University of Pittsburgh
March 5, 2006

Pitt Film Studies Program to Host March 14 Appearance of Internationally Acclaimed Actress Tilda Swinton, Star of The Chronicles of Narnia

Screening of Edward II to be shown March 13, and of Orlando March 15
Contact:  412-624-4147

PITTSBURGH-The University of Pittsburgh Film Studies Program, with support from the Office of the Dean of the School of Arts and Sciences, will sponsor a March 14 appearance by internationally acclaimed actress Tilda Swinton, who starred as the witch in Andrew Adamson's The Chronicles of Narnia: The Lion, the Witch, and the Wardrobe (2005). In conjunction with Swinton's visit, the Film Studies Program will screen Derek Jarman's Edward II (1991) March 13 and Sally Potter's Orlando (1992) March 15. All events are at 7 p.m. in the Carnegie Museum of Art Screening Room, 4400 Forbes Ave., Oakland. Admission is free.

Swinton will participate in a dialogue March 14 titled "The Lion, the Witch, and the Wardrobe" with Colin MacCabe, University Distinguished Professor of English and Film, and Isaac Julien, visiting Andrew Mellon Professor in Pitt's Department of English.

Swinton was born in London in 1960 to a Scottish aristocratic family. She attended West Heath Girls' School with Lady Diana Spencer. After graduating from Cambridge University in 1983 with a degree in the social and political sciences and English literature, Swinton joined the prestigious Royal Shakespeare Company as an actress. She left after a year to pursue a career in film, beginning by working with filmmaker Derek Jarman that led to a starring role in Caravaggio in 1986. For the next seven years she worked for Jarman, including her roles in Edward II and Orlando.

Following Jarman's death in l994 and the birth of her children, Swinton withdrew from acting, but she returned to the screen in 1998 in Love is the Devil, directed by Muriel Belcher. In 2005, Swinton played Penny in Jim Jarmusch's Broken Flowers and housewife Audrey Cobb in the Mike Mills film adaptation of the novel Thumbsucker, in addition to her role in The Chronicles of Narnia.

MacCabe teaches literature in the 17th-Century and Literature and Media in the 20th-Century courses at Pitt. His research interests include a history of English since 1500, psychoanalysis, James Joyce, and linguistics. MacCabe is the author of James Joyce and the Revolution of the Word (2nd edition, Palgrave, 2002) Godard: Portrait of the Artist at 70 (Bloomsbury, 2002), and Diary of a Young Soul Rebel (British Film Institute, 1991), with Isaac Julien. MacCabe also is an editor of the journal Critical Quarterly.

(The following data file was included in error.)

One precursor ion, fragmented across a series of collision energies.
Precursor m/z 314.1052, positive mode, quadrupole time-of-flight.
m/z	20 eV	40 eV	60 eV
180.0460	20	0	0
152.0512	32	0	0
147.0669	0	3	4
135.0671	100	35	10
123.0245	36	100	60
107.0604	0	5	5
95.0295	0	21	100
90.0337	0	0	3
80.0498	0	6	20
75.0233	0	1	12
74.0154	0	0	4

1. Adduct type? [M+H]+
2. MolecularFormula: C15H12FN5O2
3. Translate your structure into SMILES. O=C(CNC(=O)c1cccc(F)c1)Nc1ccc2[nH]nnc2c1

A former head of research at the British Film Institute in London, MacCabe has been a producer, executive producer, or associate producer of more than 20 films. His A Personal Journey with Martin Scorsese through American Movies, a 1995 documentary of Scorsese's role in Hollywood filmmaking, was commissioned for television by the British Film Institute. In addition, MacCabe co-organized and coproduced a world premiere media installation of the latest work by French filmmaker Chris Marker at The Museum of Modern Art (MoMA) in New York last year.

Julien, a native and resident of London, is teaching at Pitt this term. A 1984 graduate of St Martin's School of Art, Julien studied painting and fine art film. He founded Sankofa Film and Video Collective and was a founding member of Normal Films in 1999.

Julien was nominated for the Turner Prize in 2001 for his films The Long Road to Mazatlán (1999), made in collaboration with Javier de Frutos, and Vagabondia (2000), choreographed by Javier de Frutos. Earlier works include Frantz Fanon: Black Skin, White Mask (1996), the Cannes prize-winning Young Soul Rebels (1991), and the acclaimed poetic documentary Looking for Langston (1989).

A research fellow at Goldsmiths University of London and a trustee of the Serpentine Gallery, Julien was visiting lecturer at Harvard University's Schools of Afro-American and Visual Environmental Studies and the Whitney Museum of American Arts' Independent Study Program. In 2001, he received the prestigious Massachusetts Institute of Technology Eugene McDermott Award in the Arts and in 2003 won the Grand Jury Prize at the Kunstfilm Biennale in Cologne for his single-screen version of Baltimore.

For more information, contact Vladimir Padunov at 412-624-5713 or